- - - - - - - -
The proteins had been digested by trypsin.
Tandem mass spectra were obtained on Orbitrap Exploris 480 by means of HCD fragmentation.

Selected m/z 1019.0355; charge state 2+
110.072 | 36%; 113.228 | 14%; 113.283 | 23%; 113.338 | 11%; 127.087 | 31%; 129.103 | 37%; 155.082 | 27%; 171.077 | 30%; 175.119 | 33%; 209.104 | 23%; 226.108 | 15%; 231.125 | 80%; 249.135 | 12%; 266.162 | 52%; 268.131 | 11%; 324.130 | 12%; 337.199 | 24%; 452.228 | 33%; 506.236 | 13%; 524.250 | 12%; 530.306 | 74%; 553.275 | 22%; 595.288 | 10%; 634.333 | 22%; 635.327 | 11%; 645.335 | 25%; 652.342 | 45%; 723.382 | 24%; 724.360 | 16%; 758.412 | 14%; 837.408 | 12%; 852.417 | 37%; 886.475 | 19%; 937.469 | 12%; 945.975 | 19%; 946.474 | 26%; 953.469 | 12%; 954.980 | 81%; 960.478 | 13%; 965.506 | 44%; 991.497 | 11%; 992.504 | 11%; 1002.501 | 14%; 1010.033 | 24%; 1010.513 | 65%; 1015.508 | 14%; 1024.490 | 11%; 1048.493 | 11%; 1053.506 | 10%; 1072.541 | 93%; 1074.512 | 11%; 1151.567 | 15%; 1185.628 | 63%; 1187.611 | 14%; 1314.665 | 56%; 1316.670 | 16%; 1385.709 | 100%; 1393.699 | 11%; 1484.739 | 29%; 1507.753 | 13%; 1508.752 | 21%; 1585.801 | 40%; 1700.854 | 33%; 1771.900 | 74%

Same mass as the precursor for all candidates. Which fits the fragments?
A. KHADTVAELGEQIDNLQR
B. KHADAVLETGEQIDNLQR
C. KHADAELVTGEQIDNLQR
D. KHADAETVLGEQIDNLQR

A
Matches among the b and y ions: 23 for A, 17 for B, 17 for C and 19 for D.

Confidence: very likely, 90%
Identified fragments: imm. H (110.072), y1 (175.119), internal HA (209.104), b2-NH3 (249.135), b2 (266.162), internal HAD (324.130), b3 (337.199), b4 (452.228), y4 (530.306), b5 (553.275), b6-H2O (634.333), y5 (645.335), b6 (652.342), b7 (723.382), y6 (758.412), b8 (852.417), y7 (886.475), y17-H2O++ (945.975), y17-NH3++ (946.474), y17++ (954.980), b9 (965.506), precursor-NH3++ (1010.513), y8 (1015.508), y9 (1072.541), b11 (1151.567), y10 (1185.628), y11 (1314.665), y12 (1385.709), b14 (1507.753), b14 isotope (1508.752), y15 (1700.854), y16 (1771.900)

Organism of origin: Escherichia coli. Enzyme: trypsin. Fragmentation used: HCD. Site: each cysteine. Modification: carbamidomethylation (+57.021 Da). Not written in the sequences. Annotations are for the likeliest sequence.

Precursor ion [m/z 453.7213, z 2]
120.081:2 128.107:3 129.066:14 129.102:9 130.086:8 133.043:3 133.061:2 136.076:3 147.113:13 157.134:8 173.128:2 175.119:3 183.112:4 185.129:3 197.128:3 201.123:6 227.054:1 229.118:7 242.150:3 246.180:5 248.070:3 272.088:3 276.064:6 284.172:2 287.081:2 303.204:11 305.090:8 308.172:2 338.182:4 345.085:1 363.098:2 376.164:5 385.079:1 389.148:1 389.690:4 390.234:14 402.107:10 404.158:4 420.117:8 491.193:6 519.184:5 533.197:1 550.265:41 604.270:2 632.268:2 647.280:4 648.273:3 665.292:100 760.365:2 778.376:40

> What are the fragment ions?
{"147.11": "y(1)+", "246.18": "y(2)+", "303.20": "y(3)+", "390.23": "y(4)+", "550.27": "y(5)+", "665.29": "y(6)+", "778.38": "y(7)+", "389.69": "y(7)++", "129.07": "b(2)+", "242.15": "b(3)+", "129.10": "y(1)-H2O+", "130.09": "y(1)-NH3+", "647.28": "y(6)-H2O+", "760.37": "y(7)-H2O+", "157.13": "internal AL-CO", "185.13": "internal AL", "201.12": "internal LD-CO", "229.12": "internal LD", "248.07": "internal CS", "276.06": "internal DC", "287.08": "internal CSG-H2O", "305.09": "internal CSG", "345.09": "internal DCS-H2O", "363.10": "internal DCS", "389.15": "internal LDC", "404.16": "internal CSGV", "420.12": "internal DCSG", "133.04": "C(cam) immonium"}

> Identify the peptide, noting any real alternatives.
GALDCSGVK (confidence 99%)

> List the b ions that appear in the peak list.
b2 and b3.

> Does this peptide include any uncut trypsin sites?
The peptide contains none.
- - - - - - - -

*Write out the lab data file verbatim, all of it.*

The proteins had been digested by trypsin.
Tandem mass spectra were obtained on Orbitrap Exploris 480 by means of HCD fragmentation.

Selected m/z 1019.0355; charge state 2+
110.072 | 36%; 113.228 | 14%; 113.283 | 23%; 113.338 | 11%; 127.087 | 31%; 129.103 | 37%; 155.082 | 27%; 171.077 | 30%; 175.119 | 33%; 209.104 | 23%; 226.108 | 15%; 231.125 | 80%; 249.135 | 12%; 266.162 | 52%; 268.131 | 11%; 324.130 | 12%; 337.199 | 24%; 452.228 | 33%; 506.236 | 13%; 524.250 | 12%; 530.306 | 74%; 553.275 | 22%; 595.288 | 10%; 634.333 | 22%; 635.327 | 11%; 645.335 | 25%; 652.342 | 45%; 723.382 | 24%; 724.360 | 16%; 758.412 | 14%; 837.408 | 12%; 852.417 | 37%; 886.475 | 19%; 937.469 | 12%; 945.975 | 19%; 946.474 | 26%; 953.469 | 12%; 954.980 | 81%; 960.478 | 13%; 965.506 | 44%; 991.497 | 11%; 992.504 | 11%; 1002.501 | 14%; 1010.033 | 24%; 1010.513 | 65%; 1015.508 | 14%; 1024.490 | 11%; 1048.493 | 11%; 1053.506 | 10%; 1072.541 | 93%; 1074.512 | 11%; 1151.567 | 15%; 1185.628 | 63%; 1187.611 | 14%; 1314.665 | 56%; 1316.670 | 16%; 1385.709 | 100%; 1393.699 | 11%; 1484.739 | 29%; 1507.753 | 13%; 1508.752 | 21%; 1585.801 | 40%; 1700.854 | 33%; 1771.900 | 74%

Same mass as the precursor for all candidates. Which fits the fragments?
A. KHADTVAELGEQIDNLQR
B. KHADAVLETGEQIDNLQR
C. KHADAELVTGEQIDNLQR
D. KHADAETVLGEQIDNLQR

A
Matches among the b and y ions: 23 for A, 17 for B, 17 for C and 19 for D.

Confidence: very likely, 90%
Identified fragments: imm. H (110.072), y1 (175.119), internal HA (209.104), b2-NH3 (249.135), b2 (266.162), internal HAD (324.130), b3 (337.199), b4 (452.228), y4 (530.306), b5 (553.275), b6-H2O (634.333), y5 (645.335), b6 (652.342), b7 (723.382), y6 (758.412), b8 (852.417), y7 (886.475), y17-H2O++ (945.975), y17-NH3++ (946.474), y17++ (954.980), b9 (965.506), precursor-NH3++ (1010.513), y8 (1015.508), y9 (1072.541), b11 (1151.567), y10 (1185.628), y11 (1314.665), y12 (1385.709), b14 (1507.753), b14 isotope (1508.752), y15 (1700.854), y16 (1771.900)

Organism of origin: Escherichia coli. Enzyme: trypsin. Fragmentation used: HCD. Site: each cysteine. Modification: carbamidomethylation (+57.021 Da). Not written in the sequences. Annotations are for the likeliest sequence.

Precursor ion [m/z 453.7213, z 2]
120.081:2 128.107:3 129.066:14 129.102:9 130.086:8 133.043:3 133.061:2 136.076:3 147.113:13 157.134:8 173.128:2 175.119:3 183.112:4 185.129:3 197.128:3 201.123:6 227.054:1 229.118:7 242.150:3 246.180:5 248.070:3 272.088:3 276.064:6 284.172:2 287.081:2 303.204:11 305.090:8 308.172:2 338.182:4 345.085:1 363.098:2 376.164:5 385.079:1 389.148:1 389.690:4 390.234:14 402.107:10 404.158:4 420.117:8 491.193:6 519.184:5 533.197:1 550.265:41 604.270:2 632.268:2 647.280:4 648.273:3 665.292:100 760.365:2 778.376:40

> What are the fragment ions?
{"147.11": "y(1)+", "246.18": "y(2)+", "303.20": "y(3)+", "390.23": "y(4)+", "550.27": "y(5)+", "665.29": "y(6)+", "778.38": "y(7)+", "389.69": "y(7)++", "129.07": "b(2)+", "242.15": "b(3)+", "129.10": "y(1)-H2O+", "130.09": "y(1)-NH3+", "647.28": "y(6)-H2O+", "760.37": "y(7)-H2O+", "157.13": "internal AL-CO", "185.13": "internal AL", "201.12": "internal LD-CO", "229.12": "internal LD", "248.07": "internal CS", "276.06": "internal DC", "287.08": "internal CSG-H2O", "305.09": "internal CSG", "345.09": "internal DCS-H2O", "363.10": "internal DCS", "389.15": "internal LDC", "404.16": "internal CSGV", "420.12": "internal DCSG", "133.04": "C(cam) immonium"}

> Identify the peptide, noting any real alternatives.
GALDCSGVK (confidence 99%)

> List the b ions that appear in the peak list.
b2 and b3.

> Does this peptide include any uncut trypsin sites?
The peptide contains none.